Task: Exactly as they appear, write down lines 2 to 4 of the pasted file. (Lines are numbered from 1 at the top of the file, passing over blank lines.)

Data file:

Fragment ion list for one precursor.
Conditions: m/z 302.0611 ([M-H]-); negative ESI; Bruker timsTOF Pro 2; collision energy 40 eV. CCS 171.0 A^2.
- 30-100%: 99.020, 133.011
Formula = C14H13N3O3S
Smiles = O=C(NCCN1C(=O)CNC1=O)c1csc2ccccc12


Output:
Conditions: m/z 302.0611 ([M-H]-); negative ESI; Bruker timsTOF Pro 2; collision energy 40 eV. CCS 171.0 A^2.
- 30-100%: 99.020, 133.011
Formula = C14H13N3O3S